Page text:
Words of caution Parents, librarians often at odds over books for teens

The Kalamazoo Gazette has an article on the gritty topics explored in today's young-adult literature that have made those books more popular among teenagers and more controversial for parents. Some librarians say they pick teen books based on reviews and the awards the books have won, without worrying about parental objections -- a stance endorsed by the American Library Association.

Still, librarians try to address parental concerns in other ways.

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Our solution

At my library, no one with a Juvenile card can check out anything in the YA section. Sometimes stuff does get through, but our support staff is so attentive that even a parent with a young child can not check out adult books on that card. It's a bit of a funny situation in those cases, but it does drive the point home to both the staff checking out and the patrons in question that library cards are meant for the person that owns them, and that we will not let an eleven year old check out Danielle Steele novels.

When the kids reach seventh grade, they are eligible (but not required) to have a YA card. The way they get this is that their parents sign a form stating that the child is now allowed to check out any book in the library, not just YA and J titles.

When they hit ninth grade, all bets are off and they get a YA card by default. Honestly, by the time a kid's in ninth grade, they're going to need to check out some adult books for school. Not just recreational reading.

Re:Our solution

If a parent wants their 11 and under child to be allowed to sign out YA (or older) books can provisions be made for that? I mean, if I want my 10 year old to be able to sign out YA books, I shouldn't have to sign them out on my card--I want my child to be repsonsible for the books. I don't see why your policy should trump MY choice as a parent of what I allow my child to read.

Of course, I'm saying this as someone who was reading V.C. Andrews at 11 and Stephen King at 13. At my HS library (grades 8-12) when I went to take VC Andrews books out, which were behind the counter, I had to swear that my mother knew what I was reading (which she did). I remember that I was allowed to sign out regular nonfiction books at my public library when I still had a kids card.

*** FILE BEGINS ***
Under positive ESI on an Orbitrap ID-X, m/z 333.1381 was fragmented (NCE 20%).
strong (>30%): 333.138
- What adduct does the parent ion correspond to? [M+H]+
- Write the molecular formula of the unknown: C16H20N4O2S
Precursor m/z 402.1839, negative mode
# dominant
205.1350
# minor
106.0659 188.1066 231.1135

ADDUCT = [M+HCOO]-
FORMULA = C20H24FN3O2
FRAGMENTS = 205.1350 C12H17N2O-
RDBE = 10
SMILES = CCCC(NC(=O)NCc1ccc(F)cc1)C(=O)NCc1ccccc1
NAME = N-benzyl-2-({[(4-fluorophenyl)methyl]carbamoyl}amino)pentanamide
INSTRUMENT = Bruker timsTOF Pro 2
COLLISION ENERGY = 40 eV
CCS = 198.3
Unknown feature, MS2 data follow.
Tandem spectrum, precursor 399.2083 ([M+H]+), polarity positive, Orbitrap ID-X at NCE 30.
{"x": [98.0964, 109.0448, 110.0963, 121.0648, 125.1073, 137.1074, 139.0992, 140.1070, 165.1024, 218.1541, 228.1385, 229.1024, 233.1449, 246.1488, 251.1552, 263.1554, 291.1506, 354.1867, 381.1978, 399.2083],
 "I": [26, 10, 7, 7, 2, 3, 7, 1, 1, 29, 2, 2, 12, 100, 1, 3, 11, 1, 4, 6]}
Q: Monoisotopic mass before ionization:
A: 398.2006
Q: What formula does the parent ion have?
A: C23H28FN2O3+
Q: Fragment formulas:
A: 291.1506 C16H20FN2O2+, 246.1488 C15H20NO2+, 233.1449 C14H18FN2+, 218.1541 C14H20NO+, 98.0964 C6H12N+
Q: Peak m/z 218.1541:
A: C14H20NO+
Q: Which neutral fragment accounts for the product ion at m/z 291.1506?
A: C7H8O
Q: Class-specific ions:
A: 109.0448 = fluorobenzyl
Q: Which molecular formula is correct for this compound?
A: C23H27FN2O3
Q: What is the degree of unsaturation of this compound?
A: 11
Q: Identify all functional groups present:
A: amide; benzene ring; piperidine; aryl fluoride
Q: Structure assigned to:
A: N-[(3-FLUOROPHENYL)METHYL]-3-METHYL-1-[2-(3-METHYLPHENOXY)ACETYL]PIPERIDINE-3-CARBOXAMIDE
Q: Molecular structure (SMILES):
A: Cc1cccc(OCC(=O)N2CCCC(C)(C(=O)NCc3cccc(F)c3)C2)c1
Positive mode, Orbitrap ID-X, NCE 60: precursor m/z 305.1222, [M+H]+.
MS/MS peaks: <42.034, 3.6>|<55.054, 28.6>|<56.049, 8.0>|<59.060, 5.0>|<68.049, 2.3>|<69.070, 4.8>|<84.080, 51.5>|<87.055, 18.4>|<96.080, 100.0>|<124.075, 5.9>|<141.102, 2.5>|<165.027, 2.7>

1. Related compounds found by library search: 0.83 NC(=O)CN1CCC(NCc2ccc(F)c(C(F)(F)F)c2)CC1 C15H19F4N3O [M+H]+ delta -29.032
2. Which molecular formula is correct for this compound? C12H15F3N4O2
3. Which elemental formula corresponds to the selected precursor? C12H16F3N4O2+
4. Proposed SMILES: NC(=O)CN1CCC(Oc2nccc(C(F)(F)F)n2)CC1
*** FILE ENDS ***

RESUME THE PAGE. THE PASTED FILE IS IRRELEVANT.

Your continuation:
This has made me curious as to what my public library's policy is on this...

s/

Re:Our solution

We really need an edit function around here!

Found this statement on my PL's website (in the selection policy section of all places): "The resources of the entire collection are available to borrowers of all ages. Adults are responsible for guiding the choices of minors under their care and rejecting materials they find unsuitable."

They also say that for those under 14, responsibility for materials signed out ultimately lies with the parent/gaurdian who signed the kid's card.

Parental responsibility...what a concept!

s/

Re:Our solution

If you want your ten year old to be able to check out YA or adult books, and you sign the form, that's fine with us. The J/YA thing before ninth grade is kind of a grey area left up to parents. The ages I gave are just what we recommend. If we have the form signed and on file, then that's just an out for us when the parent comes in and says, "My Tommy is eleven and checked out the Shining and hasn't slept in three weeks!"

We don't require the parent sign it in front of us, so I'm sure half of the thirteen year olds in town have signed it themselves, but we do have the slip signed by someone to back us up. If the kids sign it themselves and mom or dad finds out the hard way, then it's the little scamp who has some answering to do.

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